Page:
More sunny days, but Arctic air in Tromsø

 A SETBACK TO SPRING IN tROMSØ, N. NORWAY

In Norwegian we have an expression: "How long was Adam in Paradise?" which we use in cases of somewhat unexpected setbacks after a promising development. Last time I wrote to you we had temperatures in the double digits and everybody was enjoying the start of spring. But since then we have had ‘an outbreak of Arctic air’, manifesting itself in regular snow showers, strong northerly winds and temperatures hovering around freezing. We have already very long days now, however, at almost  70*N; it is only 2 weeks before the onset of the 2 months of midnight sun. So most of the fresh snow that fell these days melted away again during sunny periods, and the snow depth has not changed all that much, with our garden 3/4 snow covered. Along the shore, however, most of the snow has disappeared. The fields are mainly brownish and unlovely still, but everywhere there are the yellow stars of the Coltsfoot Tussilago, slowly turning their flowers, so that they always face the sun

But today the wind has abated, the skies are mainly blue and the temperature has ‘soared’ all the way up to +3*C. I walked through Folkeparken and around the southern end of our island of Tromsøya. This is Sunday, and traditionally lots of people go on a walk then, while today I also specially noted many parents with small kids on their probably first bicycle tour of the year. Most cars have now shifted to summer wheels, but there were warnings on the radio these days, that the roads in the mornings are quite dangerously slippery because of the snow showers and night frost.

The first narrow bit of the path through Folkeparken is narrow and treacherous, but the main path is more or less OK, although also still completely snow covered. There is less bird song, I feel,  on these cold mornings than during the warmer days earlier. Especially noticeable is the virtual absence of the earlier so dominant Greenfinches, probably already busy with nesting activities. Now most of what I hear are the Redwings. These astonish me every year: Redwings are outspoken dialect singers, and the song patterns may be quite different between e.g. here on the island and the forest along the Balsfjord 30 km further south. Not only that, but the local song phrases also seem to change quite a bit from year to year; what astonishes me in this respect is that in spite of all that all Redwings in Folkeparken have basically the same repertoire. How do they manage that?? Listen to each other??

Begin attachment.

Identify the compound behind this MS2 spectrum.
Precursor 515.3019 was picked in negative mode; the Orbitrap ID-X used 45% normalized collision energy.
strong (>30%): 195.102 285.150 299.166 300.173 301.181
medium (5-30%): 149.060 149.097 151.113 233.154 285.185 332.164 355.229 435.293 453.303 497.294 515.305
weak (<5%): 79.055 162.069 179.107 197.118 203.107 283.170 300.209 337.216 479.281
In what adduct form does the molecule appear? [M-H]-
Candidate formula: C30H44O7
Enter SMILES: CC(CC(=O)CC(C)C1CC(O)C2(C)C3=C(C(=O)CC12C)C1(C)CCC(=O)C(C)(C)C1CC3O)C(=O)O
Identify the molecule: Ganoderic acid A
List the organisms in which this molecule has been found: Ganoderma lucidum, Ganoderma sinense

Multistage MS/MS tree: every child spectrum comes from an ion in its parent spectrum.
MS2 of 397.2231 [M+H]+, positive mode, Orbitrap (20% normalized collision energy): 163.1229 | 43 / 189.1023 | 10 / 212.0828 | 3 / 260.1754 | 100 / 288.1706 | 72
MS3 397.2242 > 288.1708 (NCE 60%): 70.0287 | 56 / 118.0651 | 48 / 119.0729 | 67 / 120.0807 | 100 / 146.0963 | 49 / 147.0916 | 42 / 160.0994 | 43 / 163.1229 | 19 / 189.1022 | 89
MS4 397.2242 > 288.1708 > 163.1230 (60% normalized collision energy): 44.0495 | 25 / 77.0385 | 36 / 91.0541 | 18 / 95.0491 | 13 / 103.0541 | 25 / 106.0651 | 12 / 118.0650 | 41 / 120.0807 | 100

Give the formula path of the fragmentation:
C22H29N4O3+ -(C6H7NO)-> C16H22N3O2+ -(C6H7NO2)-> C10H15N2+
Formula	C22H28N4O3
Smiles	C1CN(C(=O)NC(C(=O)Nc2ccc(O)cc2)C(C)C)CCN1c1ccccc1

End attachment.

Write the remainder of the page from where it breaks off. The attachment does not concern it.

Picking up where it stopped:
Although there was less bird song this time, I hear gradually all the different players. There are a number of Chiffchaffs (a rare bird here 20 years ago), one or two Chaffinches (an increasing species here), and now also several Bramblings. A single Song Thrush shouts its joyous message, and I was pleasantly surprised to hear the crystal flutes of two European Robins (duelling rather than duetting)—this is here mainly an inland species, and they  are not every year in Folkeparken .

From the path along the shore I have a good view of the sound and because of the calm weather it is easier today to watch the birds on the sound. There are always large flocks of Eiders here, and today I noted for the first time this year that they consisted for maybe 3/4 of males; clearly many females have started nesting. N other ducks here today, a lone Cormorant (here mostly a winter visitor) and  as the surprise of the day a single Horned (Slavonian) Grebe. Pairs of Oystercatchers have retaken their territories–they are very long-lived birds, and nest every year in the same place. (Even the pair that nests on the roof of the TV studio is back, I saw). Fieldfares squabble among the trees, and in addition to the hundreds of Coltsfoot, there are now also paler yellow flowers, a small Primula, that is a garden escape, but which clearly feels much at home here. The local newspaper had a picture of the first arriving White Wagtail, but I have not yet seen one.

Our ‘house gulls’, the Common Gulls, are establishing their territories again both on the shore, and in suburbia. Sadly their calls are much less melodious than those of the Herring Gulls on the shore (and in town); our ‘Fiskemåser’ shriek!!

My car has finally surfaced from its snowy grave, so in a week or two my action radius will become a bit larger again.

Wim Vader, Tromsø, Norway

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